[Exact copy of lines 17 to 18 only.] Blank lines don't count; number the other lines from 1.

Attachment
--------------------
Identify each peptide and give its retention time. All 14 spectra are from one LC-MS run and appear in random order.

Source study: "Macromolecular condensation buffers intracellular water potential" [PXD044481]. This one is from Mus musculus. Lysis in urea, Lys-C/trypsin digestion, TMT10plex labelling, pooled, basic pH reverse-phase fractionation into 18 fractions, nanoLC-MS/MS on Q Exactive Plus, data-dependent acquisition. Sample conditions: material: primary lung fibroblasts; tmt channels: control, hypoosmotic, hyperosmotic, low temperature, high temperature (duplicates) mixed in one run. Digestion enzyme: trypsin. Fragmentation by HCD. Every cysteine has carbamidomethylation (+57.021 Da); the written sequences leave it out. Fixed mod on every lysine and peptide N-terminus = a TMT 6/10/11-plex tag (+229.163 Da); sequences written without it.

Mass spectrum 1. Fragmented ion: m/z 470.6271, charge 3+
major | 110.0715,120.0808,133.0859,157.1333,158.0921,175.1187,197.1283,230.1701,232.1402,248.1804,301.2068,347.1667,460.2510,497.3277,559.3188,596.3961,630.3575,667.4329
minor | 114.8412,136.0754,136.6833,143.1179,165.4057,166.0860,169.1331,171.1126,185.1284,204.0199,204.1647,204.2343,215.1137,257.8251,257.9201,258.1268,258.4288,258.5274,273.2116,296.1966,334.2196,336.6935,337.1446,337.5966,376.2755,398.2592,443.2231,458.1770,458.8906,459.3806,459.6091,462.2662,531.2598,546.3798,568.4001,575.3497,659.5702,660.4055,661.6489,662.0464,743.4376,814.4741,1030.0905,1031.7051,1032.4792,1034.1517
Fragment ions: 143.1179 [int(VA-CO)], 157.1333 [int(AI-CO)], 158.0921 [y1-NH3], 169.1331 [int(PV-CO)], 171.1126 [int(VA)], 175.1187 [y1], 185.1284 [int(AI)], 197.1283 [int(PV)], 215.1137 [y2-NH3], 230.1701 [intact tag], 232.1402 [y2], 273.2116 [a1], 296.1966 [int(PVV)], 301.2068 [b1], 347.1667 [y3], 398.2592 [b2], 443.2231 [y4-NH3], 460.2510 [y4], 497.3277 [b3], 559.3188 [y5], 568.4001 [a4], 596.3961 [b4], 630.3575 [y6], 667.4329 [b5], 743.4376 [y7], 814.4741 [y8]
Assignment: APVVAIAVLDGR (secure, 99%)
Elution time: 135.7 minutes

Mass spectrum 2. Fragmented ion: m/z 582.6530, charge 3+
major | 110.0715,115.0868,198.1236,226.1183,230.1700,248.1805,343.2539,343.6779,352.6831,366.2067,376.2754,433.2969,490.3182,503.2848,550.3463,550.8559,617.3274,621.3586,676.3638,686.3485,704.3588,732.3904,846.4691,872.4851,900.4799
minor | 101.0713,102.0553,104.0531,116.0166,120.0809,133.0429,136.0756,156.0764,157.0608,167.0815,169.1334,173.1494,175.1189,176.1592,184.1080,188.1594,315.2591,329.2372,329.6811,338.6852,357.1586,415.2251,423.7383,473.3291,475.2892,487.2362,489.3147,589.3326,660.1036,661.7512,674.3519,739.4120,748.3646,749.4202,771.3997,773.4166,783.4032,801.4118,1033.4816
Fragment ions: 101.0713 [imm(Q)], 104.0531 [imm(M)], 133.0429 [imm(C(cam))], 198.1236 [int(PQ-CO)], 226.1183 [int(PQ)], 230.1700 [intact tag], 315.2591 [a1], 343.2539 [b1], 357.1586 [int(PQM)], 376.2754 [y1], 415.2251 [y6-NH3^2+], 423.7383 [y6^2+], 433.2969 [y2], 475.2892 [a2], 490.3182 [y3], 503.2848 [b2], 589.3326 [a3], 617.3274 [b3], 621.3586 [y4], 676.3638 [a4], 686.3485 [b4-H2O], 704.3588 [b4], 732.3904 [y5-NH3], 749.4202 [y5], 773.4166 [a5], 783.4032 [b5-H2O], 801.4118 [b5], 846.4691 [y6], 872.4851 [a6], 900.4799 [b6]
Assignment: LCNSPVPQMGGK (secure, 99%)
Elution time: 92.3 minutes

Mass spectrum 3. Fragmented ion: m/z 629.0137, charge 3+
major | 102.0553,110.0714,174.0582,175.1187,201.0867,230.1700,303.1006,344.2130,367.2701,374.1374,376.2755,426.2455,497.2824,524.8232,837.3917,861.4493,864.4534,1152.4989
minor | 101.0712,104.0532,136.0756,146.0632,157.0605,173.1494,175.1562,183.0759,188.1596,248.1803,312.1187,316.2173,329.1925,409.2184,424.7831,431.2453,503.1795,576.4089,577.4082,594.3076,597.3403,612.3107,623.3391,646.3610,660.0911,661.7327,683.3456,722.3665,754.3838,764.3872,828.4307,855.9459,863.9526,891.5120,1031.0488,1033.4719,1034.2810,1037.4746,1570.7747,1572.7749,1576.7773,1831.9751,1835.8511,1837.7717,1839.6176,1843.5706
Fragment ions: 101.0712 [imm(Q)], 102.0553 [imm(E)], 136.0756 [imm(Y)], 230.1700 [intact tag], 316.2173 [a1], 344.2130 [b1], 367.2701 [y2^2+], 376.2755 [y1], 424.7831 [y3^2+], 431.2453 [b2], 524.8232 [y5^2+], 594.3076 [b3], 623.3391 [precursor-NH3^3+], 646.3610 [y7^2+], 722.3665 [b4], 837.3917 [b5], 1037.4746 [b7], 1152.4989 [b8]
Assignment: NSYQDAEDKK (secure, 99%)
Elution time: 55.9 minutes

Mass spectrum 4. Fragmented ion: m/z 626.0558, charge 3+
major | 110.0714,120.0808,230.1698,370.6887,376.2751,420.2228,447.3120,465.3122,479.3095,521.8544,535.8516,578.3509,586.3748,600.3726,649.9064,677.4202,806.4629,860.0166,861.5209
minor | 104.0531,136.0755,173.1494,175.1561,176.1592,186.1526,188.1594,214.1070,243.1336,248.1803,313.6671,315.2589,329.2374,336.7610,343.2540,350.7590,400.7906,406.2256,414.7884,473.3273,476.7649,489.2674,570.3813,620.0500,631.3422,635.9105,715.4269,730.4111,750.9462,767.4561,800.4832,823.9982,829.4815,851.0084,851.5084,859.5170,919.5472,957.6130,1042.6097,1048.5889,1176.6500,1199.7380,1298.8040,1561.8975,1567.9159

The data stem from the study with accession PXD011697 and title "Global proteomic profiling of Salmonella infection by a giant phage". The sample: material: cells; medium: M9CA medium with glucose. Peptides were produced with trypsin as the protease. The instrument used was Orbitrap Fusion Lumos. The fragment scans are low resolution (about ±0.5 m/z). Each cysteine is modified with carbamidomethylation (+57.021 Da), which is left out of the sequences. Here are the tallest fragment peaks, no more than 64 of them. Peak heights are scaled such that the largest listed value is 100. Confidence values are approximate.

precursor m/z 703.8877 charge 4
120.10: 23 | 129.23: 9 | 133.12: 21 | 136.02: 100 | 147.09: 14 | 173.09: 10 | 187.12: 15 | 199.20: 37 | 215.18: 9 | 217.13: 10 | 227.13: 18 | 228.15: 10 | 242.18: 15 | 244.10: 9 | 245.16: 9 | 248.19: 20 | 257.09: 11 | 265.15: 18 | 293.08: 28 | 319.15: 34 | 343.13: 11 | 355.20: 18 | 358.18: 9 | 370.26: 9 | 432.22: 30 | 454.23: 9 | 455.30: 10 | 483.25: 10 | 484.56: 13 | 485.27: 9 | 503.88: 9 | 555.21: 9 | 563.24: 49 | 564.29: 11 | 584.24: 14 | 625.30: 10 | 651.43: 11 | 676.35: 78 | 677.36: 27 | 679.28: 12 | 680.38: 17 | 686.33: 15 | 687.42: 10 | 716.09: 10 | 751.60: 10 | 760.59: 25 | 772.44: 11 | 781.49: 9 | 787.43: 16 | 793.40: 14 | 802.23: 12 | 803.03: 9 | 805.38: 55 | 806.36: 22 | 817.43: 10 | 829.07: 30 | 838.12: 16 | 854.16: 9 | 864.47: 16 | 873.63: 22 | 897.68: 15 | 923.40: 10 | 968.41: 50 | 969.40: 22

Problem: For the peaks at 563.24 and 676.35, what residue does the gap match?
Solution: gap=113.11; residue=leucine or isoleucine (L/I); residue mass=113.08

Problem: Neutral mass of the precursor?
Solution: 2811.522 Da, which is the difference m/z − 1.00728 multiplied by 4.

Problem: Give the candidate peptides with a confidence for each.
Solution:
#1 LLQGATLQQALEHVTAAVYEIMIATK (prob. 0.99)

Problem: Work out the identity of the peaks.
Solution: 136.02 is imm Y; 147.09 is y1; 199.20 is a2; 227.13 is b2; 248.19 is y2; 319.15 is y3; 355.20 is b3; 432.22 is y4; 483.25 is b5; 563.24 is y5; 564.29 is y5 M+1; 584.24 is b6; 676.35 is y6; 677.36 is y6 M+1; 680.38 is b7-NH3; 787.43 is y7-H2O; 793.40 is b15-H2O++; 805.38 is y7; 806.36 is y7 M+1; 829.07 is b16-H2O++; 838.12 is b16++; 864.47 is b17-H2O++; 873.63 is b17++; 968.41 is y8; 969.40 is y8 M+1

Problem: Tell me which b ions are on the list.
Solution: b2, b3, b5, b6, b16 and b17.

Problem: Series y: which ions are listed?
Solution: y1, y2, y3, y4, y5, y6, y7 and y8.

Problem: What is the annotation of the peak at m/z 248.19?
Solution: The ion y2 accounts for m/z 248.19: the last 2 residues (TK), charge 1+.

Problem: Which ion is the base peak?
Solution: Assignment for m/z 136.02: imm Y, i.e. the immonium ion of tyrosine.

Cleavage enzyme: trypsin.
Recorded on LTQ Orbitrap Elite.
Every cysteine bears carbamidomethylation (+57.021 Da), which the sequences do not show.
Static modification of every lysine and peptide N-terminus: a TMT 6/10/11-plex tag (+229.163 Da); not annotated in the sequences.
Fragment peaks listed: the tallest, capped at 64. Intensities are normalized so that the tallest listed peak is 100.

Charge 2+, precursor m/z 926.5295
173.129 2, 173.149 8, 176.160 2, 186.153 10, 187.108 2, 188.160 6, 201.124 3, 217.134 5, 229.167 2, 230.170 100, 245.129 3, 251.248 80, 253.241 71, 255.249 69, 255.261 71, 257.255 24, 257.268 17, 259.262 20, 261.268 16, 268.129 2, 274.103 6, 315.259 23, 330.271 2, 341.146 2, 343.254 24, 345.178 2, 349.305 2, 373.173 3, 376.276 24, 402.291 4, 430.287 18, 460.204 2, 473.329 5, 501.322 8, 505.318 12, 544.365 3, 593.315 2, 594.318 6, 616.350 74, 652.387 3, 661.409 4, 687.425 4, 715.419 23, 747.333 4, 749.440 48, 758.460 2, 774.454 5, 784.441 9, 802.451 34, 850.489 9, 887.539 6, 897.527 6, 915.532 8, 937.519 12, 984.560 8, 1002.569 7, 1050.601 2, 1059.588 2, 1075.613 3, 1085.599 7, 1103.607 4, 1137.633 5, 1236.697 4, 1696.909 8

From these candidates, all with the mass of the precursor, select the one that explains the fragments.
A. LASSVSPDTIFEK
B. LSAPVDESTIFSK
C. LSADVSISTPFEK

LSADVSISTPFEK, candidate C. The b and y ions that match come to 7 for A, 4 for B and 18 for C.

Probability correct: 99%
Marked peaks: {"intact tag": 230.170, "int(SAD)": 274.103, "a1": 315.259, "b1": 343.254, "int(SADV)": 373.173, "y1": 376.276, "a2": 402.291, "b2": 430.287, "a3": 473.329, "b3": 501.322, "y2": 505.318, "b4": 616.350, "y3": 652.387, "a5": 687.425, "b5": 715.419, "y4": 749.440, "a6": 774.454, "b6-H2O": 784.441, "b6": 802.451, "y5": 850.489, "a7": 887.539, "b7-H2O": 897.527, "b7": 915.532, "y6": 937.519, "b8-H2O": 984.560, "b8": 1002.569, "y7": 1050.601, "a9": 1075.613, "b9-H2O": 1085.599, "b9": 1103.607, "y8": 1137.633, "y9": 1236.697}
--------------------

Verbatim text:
minor | 101.0712,104.0532,136.0756,146.0632,157.0605,173.1494,175.1562,183.0759,188.1596,248.1803,312.1187,316.2173,329.1925,409.2184,424.7831,431.2453,503.1795,576.4089,577.4082,594.3076,597.3403,612.3107,623.3391,646.3610,660.0911,661.7327,683.3456,722.3665,754.3838,764.3872,828.4307,855.9459,863.9526,891.5120,1031.0488,1033.4719,1034.2810,1037.4746,1570.7747,1572.7749,1576.7773,1831.9751,1835.8511,1837.7717,1839.6176,1843.5706
Fragment ions: 101.0712 [imm(Q)], 102.0553 [imm(E)], 136.0756 [imm(Y)], 230.1700 [intact tag], 316.2173 [a1], 344.2130 [b1], 367.2701 [y2^2+], 376.2755 [y1], 424.7831 [y3^2+], 431.2453 [b2], 524.8232 [y5^2+], 594.3076 [b3], 623.3391 [precursor-NH3^3+], 646.3610 [y7^2+], 722.3665 [b4], 837.3917 [b5], 1037.4746 [b7], 1152.4989 [b8]